What is Pupil Foreshortening Error (PFE)?
Changes in gaze position produce foreshortening of the pupillary image in image-based eye tracking because the camera is fixed but the eye rotates. Specifically, as the eye rotates away from the camera, the pupil image becomes more elliptical and shrinks in apparent area. It is important to understand pupil foreshortening error because use of image-based eye tracking cameras is widespread and the pupillary response is increasingly being used to study cognitive processing.
How much error is introduced by PFE?
To answer this question we mapped the pupil foreshortening error (PFE) using an artificial eye and socket model (See Hayes & Petrov, 2016). Three artificial eyes with different fixed pupil sizes were used to systematically measure changes in pupil size as a function of gaze position and experimental layout of the camera, observer, and display. The results revealed systematic PFE that is larger than the typical cognitive pupillary effect. The PFE was invariant across the 3 different artificial eye diameters within a given experimental layout, which is critical because it establishes that the PFE surface is not affected by changes in pupil diameter that occur when measuring a dynamic, biological eye.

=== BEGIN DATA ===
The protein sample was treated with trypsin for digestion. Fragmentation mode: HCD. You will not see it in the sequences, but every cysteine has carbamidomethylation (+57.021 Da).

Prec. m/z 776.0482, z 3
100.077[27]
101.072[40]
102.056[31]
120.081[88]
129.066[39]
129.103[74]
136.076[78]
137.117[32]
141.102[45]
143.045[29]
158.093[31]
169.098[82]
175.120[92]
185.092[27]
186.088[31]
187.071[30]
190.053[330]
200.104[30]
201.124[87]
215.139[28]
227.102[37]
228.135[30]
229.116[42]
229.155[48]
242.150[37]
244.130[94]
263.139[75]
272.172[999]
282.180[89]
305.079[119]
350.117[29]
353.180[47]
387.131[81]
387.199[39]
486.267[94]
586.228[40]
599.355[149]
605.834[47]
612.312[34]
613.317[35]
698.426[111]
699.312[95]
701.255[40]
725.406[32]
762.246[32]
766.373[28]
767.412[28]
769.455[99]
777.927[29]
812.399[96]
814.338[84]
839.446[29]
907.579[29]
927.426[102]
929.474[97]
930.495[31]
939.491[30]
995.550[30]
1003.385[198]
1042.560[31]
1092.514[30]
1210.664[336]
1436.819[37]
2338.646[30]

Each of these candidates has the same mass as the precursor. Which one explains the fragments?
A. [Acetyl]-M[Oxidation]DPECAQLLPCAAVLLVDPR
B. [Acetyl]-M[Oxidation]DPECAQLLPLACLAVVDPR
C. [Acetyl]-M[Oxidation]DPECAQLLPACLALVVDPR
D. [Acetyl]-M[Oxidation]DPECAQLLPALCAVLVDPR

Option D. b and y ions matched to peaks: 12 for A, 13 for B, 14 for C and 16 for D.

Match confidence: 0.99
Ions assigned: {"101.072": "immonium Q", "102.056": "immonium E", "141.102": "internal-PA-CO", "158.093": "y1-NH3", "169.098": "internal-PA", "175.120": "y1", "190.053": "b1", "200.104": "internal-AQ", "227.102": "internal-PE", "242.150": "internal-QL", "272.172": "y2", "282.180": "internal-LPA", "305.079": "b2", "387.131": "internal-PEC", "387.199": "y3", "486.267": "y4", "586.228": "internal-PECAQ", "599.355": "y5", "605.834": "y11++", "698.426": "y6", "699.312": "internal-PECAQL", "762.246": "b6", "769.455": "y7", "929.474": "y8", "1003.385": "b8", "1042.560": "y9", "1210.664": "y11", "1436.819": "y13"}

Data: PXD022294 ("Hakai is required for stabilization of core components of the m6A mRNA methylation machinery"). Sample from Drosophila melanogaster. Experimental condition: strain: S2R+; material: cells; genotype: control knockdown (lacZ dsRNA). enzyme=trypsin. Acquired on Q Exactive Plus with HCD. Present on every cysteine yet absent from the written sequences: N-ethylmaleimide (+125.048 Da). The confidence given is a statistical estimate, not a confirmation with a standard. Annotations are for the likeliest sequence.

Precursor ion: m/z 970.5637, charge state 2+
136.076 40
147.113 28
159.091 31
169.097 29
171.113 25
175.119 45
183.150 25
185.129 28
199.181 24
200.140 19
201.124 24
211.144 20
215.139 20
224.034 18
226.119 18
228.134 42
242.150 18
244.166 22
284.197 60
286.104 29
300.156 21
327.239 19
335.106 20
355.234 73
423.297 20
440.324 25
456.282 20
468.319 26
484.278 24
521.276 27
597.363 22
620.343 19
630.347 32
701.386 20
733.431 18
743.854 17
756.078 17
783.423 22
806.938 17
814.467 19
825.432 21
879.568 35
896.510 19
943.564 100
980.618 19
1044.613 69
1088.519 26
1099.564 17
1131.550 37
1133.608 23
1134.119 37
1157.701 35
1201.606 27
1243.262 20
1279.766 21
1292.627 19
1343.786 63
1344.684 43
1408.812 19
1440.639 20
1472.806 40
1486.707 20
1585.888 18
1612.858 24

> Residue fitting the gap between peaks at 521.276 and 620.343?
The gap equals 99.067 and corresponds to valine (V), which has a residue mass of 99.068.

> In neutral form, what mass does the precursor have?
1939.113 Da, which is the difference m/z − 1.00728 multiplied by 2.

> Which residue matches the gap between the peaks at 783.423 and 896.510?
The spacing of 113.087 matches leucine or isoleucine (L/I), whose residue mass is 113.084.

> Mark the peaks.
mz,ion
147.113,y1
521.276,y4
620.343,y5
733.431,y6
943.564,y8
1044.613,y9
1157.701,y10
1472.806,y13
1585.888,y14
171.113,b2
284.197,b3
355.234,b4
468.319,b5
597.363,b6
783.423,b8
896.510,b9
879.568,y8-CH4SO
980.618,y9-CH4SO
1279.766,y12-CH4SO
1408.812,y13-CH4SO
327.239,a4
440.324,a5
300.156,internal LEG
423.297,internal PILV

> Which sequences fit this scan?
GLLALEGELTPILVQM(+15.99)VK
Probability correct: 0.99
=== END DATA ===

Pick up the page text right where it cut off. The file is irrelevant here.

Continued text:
Can PFE be corrected?
Yes! We provide a geometric correction approach that virtually eliminates the pupil foreshortening error (Hayes & Petrov, 2016). The geometric model expresses the foreshortening of the pupil area as a function of the cosine of the angle between the eye-to-camera axis and the eye-to-stimulus axis. The model reduced the root mean squared error of the pupil measurements by 82.5% when the model parameters were pre-set to the physical layout dimensions, and by 97.5% when they were optimized to fit the empirical error surface. Thus, very accurate PFE correction is possible and the corrected pupillometric data have the precision necessary to measure typical cognitive effects.